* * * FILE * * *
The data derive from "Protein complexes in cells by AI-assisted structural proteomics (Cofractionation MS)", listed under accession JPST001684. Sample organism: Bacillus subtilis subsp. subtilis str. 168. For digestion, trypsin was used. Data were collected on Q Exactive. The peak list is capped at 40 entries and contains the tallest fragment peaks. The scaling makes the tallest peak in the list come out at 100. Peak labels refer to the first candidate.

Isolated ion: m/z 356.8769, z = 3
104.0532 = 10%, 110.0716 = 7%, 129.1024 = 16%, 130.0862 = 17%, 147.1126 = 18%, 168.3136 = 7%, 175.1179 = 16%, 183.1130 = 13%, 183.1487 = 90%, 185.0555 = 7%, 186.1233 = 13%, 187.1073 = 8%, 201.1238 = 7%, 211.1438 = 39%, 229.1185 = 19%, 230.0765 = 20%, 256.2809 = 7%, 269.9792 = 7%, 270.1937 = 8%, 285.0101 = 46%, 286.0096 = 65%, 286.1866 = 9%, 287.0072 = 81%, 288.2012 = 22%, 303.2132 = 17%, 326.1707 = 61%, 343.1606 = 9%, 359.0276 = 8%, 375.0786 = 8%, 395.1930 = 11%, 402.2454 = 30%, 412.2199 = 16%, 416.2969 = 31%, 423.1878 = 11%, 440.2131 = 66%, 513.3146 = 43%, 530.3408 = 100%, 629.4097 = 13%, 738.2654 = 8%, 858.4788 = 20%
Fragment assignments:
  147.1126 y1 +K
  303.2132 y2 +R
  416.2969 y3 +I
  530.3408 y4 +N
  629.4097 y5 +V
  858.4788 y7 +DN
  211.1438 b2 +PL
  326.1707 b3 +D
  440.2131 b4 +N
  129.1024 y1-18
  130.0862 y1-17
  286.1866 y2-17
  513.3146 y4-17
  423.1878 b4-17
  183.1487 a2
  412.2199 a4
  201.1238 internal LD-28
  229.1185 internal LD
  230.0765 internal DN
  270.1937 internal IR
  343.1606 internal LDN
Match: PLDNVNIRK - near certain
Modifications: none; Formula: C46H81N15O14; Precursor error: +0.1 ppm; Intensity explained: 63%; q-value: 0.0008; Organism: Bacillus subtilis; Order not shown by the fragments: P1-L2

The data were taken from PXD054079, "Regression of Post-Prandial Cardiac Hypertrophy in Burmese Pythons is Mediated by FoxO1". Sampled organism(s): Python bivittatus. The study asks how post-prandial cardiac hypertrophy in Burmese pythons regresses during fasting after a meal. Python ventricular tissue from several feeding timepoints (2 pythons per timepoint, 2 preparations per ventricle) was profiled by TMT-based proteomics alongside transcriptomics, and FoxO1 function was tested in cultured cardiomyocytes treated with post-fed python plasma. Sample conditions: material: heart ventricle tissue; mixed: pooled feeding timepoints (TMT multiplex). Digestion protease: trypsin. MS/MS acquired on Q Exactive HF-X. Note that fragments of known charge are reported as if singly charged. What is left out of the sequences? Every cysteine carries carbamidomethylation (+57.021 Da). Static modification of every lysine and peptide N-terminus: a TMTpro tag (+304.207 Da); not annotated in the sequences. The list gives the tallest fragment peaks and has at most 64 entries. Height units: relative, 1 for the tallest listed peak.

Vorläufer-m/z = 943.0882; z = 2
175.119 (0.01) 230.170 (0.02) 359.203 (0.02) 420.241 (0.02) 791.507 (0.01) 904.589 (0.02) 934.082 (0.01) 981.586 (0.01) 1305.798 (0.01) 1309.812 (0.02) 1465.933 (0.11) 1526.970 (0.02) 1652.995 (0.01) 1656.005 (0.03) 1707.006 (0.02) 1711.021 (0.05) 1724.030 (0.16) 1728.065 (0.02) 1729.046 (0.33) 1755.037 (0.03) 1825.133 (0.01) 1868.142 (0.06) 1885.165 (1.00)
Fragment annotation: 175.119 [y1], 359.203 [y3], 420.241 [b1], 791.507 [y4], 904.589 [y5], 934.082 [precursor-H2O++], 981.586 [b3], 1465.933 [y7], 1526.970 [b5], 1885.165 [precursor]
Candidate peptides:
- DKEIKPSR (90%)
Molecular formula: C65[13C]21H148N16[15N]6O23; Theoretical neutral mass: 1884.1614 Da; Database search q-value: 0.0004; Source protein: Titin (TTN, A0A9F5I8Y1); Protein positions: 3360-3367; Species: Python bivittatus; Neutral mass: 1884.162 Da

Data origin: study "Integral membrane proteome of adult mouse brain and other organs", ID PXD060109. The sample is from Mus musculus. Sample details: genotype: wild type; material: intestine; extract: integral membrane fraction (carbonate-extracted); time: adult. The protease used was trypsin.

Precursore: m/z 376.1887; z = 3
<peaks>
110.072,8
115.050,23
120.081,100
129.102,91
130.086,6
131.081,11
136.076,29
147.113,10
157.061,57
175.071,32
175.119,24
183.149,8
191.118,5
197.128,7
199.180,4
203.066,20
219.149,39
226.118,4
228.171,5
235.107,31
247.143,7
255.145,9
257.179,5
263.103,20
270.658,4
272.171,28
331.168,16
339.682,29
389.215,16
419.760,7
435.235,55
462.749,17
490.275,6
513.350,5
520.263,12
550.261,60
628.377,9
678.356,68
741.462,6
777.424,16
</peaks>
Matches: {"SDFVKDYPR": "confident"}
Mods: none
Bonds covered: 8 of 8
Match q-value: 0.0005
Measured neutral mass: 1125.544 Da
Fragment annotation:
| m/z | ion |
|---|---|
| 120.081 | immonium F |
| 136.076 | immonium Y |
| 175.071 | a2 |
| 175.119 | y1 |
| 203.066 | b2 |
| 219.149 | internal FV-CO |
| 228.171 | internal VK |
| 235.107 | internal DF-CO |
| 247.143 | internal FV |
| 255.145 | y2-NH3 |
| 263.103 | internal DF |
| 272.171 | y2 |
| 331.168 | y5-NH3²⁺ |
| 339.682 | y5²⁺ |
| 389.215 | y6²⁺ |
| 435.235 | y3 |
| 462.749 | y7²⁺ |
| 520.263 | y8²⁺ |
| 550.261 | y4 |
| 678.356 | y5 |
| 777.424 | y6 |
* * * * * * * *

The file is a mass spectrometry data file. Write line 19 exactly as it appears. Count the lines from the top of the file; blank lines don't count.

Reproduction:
  183.1487 a2